I am grateful and thankful to the folks at Fort McNair who asked me to lay out the locations of these elements (which had never been done before).  I have had the dimensions and calculations in both my head and on paper for several years now and was thrilled to finally get a chance to plot them in situ.  When you see them in their actual environment, the entire scale of the event is easier to envision.

On Saturday, May 09, there was a public open house with free tours to those who signed up.  For fire safety reasons, only about 45 people are allowed to occupy the courtroom at any one time so four sessions were planned. John Elliott and Mike Kauffman split the presentations in the courtroom and I did the walking tours outside.  It turned out to be a beautiful day and everyone who attended seemed to really enjoy themselves.

I want to thank Leah Rubalcaba (Community Relations Officer) and Rob Joswiak (Public Affairs Specialist) and other members of the Joint Base Myer-Henderson Hall team for pulling this event together.  I was excited to be a part of it and look forward to assisting again in the future.

To see a great article with photos about this event, go to Dave Taylor’s Boothie Barn blog.  The article called A Military Tribunal Observation  was written by Kate Ramirez and she did a great job in summarizing the two-day commemoration.  Thanks Kate and Dave.


Finally, I want to thank my wife, Christine for accompanying me to Washington and sharing her wonderful and never-ending support. I love you dearly.

Have a wonderful day.




The Garden of Death: The Fallen Sparrows of Fort Mahone

April 02, 2015: Barry Cauchon

Angela Smythe has been a friend of mine for several years now and is one of the hidden gems in our research community. I am a strong supporter of her Civil War history work and have previously published her studies on John Wilkes Booth and the Richmond Grays. These articles can all be found on her website http://www.AntebellumRichmond.com.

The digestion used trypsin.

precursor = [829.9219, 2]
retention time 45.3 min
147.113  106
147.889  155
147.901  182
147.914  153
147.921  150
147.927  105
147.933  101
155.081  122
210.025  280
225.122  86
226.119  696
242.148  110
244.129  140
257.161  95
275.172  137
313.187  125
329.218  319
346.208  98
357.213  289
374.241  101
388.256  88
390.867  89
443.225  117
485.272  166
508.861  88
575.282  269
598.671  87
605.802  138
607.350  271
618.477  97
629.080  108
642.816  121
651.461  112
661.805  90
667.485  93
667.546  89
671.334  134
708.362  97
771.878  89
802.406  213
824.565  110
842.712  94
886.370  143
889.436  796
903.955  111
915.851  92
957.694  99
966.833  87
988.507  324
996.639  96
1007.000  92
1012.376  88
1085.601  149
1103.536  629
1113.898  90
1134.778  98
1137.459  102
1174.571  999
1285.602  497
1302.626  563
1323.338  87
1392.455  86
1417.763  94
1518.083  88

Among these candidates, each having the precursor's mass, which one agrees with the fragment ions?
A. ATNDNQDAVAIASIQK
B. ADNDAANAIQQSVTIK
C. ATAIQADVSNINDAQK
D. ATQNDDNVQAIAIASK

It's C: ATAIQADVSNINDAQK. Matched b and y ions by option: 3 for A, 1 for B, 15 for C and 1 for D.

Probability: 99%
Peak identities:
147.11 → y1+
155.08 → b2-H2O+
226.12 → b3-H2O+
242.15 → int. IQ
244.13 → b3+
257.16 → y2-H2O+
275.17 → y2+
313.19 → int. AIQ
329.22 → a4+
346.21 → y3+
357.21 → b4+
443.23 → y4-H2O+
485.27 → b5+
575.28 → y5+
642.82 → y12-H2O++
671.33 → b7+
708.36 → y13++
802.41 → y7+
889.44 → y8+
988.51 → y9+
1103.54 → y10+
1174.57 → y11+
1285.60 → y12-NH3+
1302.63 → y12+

Today Angela releases her latest work called The Garden of Death: The Fallen Sparrows of Fort Mahone. It is a detailed study of the photographs taken by Thomas C. Roche on April 3, 1865 of the deadly aftermath of the Third Battle of Petersburg (VA), one of the last Civil War battles to be fought. Less than one week later on April 9, Robert E. Lee would surrender his Army of Northern Virginia at the Appomattox Court House in Appomattox, Virginia formally ending the war between the states.

I will let Angela take it from here.

Click on the link below for Angela’s introduction to “The Garden of Death: The Fallen Sparrows of Fort Mahone”. The link at the bottom of that intro will lead you to their website and the complete essay.

Intro to Fallen Sparrows

Congratulations Angela on another wonderful piece of research presented both graphically and poetically.





Washington Post (14Jan82)

January 15, 2015: Barry Cauchon

Washington D.C:  Three days ago (January 12) the Washington DC Metrorail subway system experienced a tragic subway fire that caused heavy smoke to fill the tunnel and engulf a stopped train. Many suffered smoke inhalation and one died from the incident. The occurrence received national coverage by all the major news media outlets.

This was the third major tragedy to strike the Washington DC Metrorail subway system. The second occurred on June 22, 2009 when a southbound train on the Red Line slammed into the back of another train stopped on the tracks ahead of it. Nine people lost their lives. This disaster also received national attention.

Unlike the two accidents that would follow it in 2009 and 2015, the very first fatal incident to occur in the history of the Washington Metrorail subway is barely known to most. In that tragedy three people died and yet the story received little media coverage. With that said, what made this event different from the other two to practically be ignored and almost lost to history! The answer is not a malicious one but rather one of shear coincidence. The subway accident was overshadowed by an even greater disaster that occurred minutes before it and only about a mile away. Both happened in the same city, on the same day and within the same hour.